**from the**

**nothing-wrong-with-using-your-fingers-to-count**dept.Research into diagnostic markers of math competence in preschoolers looked at the ability to enumerate a number of dots (between 1 and 5). Dot enumeration is a marker of school-aged children's math competence, however this had not been looked at previously for preschool children.

The current study is the first study to show that preschoolers' dot enumeration abilities (in particular, dot enumeration efficiency) is a marker of emerging arithmetic competence, over and above the influence of working memory and response inhibition.

Further, compared to school children, preschoolers' dot enumeration abilities are just emerging and are characterised by greater variability in their responses. School-aged children likely process the dot enumeration task efficiently as their enumeration skills are more highly practiced; however, it is likely a novel task for preschoolers, and they may switch between counting and subitizing strategies to enumerate small sets.

In summary, the findings of the present study suggest that dot enumeration abilities, like magnitude comparison abilities, are markers of preschoolers' emerging math competence and likely have diagnostic value.

**9**comments | Search Discussion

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## (Score: 2) by davester666 on Friday April 11 2014, @04:16AM

Is the article for the new "discovery" math, where each student discovers for themselves how to do math, or against it?

## (Score: 2) by c0lo on Friday April 11 2014, @05:53AM

(grin)

https://www.youtube.com/watch?v=aoFiw2jMy-0 https://soylentnews.org/~MichaelDavidCrawford

Parent## (Score: 2) by davester666 on Friday April 11 2014, @05:54AM

Totally.. Nothing scarier than a terrorist who doesn't know basic math.

Parent## (Score: 3, Informative) by zsau on Friday April 11 2014, @06:46AM

I don't know what discovery maths is.

This article is about subitisation, which is when you just automatically know how many things there are. You don't count them, you just see, oh yes, there's three coins there. But when there's eight, you say, four, five, six, seven, eight (or maybe draw a line in the middle of the group and say "there's four on each side of the line so there's eight", but I can't do that with nine things because five is too many for me).

In 42-57 month olds, this apparently predicts arithmetic ability.

The article itself has nothing to do with any particular teaching pattern. Perhaps you could use it to decide how to teach particular individuals.

(Only read a bit of the article so far, I'm supposed to be busy at work.)

Parent## (Score: 3, Interesting) by istartedi on Friday April 11 2014, @06:46AM

This reminds me of a simplified version of Panamath [panamath.org]. I took it a year or two ago. It's an interesting little test. The basic idea with Panamath is that at least part of your success with math depends on a fundamental visual sense of quantity. Speed and accuracy are also important. At least that's my 10,000 ft. takeaway. Thus, your results on the test are actually normalized for age, because reaction time figures into the test.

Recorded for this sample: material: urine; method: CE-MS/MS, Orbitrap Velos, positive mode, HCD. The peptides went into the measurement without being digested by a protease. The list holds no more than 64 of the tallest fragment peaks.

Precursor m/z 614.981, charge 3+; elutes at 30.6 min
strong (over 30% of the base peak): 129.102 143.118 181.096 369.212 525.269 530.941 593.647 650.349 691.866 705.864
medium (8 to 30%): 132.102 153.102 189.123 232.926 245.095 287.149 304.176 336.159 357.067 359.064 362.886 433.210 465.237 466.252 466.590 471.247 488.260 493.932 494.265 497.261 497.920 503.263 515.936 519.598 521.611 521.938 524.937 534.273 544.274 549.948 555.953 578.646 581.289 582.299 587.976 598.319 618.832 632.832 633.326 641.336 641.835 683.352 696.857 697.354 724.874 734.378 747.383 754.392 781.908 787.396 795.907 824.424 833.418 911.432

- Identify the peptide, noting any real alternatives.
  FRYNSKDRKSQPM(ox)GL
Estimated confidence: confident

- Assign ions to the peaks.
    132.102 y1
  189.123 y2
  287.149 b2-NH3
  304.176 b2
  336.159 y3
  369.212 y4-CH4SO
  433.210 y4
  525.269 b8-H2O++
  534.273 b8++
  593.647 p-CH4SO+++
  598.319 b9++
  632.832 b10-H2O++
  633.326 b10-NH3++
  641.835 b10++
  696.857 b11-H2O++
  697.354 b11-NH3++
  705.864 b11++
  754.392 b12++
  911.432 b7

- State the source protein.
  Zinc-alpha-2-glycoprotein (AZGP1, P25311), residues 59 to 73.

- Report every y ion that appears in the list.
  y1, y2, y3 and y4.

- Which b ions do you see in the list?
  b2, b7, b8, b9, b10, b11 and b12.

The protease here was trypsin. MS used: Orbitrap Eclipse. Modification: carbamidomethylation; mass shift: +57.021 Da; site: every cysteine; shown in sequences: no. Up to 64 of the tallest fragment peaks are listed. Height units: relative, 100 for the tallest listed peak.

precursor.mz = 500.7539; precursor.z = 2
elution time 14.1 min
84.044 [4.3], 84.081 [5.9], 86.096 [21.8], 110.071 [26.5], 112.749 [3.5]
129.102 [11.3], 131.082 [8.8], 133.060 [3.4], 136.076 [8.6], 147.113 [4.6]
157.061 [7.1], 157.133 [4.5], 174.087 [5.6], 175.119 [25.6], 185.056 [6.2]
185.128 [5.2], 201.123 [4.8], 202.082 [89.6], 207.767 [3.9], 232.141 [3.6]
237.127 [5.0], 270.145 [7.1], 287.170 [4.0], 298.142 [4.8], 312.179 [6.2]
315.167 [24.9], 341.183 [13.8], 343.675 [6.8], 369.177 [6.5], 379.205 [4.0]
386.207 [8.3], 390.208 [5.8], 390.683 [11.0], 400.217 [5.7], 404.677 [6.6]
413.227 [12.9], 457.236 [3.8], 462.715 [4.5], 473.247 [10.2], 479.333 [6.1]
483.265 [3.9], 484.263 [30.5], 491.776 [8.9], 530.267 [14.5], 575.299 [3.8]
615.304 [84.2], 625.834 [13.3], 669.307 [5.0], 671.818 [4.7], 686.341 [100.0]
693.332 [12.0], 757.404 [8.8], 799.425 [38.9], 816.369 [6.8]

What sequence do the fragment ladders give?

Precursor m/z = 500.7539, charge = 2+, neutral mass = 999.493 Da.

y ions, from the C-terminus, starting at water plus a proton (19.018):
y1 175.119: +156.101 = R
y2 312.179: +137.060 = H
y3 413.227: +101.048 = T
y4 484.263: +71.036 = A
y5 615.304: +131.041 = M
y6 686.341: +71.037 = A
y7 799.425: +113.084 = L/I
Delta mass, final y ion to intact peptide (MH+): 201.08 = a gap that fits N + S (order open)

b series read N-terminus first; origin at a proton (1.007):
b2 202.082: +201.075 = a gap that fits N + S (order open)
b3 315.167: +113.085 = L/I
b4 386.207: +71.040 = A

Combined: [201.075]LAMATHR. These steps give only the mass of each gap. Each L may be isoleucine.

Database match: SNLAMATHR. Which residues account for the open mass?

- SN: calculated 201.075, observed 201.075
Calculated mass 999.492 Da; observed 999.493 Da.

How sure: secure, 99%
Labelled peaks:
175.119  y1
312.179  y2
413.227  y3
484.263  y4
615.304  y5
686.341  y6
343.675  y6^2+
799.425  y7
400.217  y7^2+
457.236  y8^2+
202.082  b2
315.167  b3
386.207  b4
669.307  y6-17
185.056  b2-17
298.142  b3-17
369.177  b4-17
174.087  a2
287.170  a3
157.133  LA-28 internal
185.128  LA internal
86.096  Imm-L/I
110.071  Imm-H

Appended to the end of comments you post. Max: 120 chars.

## (Score: 0) by Anonymous Coward on Friday April 11 2014, @06:47AM

The way it's reported, I want government research budget chopped down at least by half.

Seriously, what the fuck are these bullshit? These researchers are not good enough flip hamburgers.

## (Score: 3, Funny) by jasassin on Friday April 11 2014, @08:12AM

It has been claimed that the abilities to efficiently enumerate small sets of items and to compare magnitudes are indexes of core numerical competences that scaffold the acquisition of math abilities [1]â€“[3].Is it just me, or does that make you want to donkey punch the person who wrote it?jasassin@gmail.com GPG Key ID: 0xE6462C68A9A3DB5A

## (Score: 2, Insightful) by physicsmajor on Friday April 11 2014, @05:38PM

I'm being a little facetious here, but that's what I'm getting from this study. Specifically, the speed (efficiency) of the counting. In fact, a lot of the fancy terms in the abstract/description appear customized specifically to obscure this fact (counting = "dot enumeration", speed = "efficiency", math ability = "emerging arithmetic competence", etc.).

And this has even been done in other age groups? So the only new benefit to science is that people hadn't managed to get preschoolers to sit still for long enough to count to five several times in a reasonably controlled setting?

This is barely a high school science fair project gussied up with bigger vocab.

## (Score: 2) by khallow on Friday April 11 2014, @07:48PM

Well, I gather it includes more complex arithmetic like multiplication and division. But I wouldn't call it "math". There's a lot more to math than what people get subject to in high school.

Parent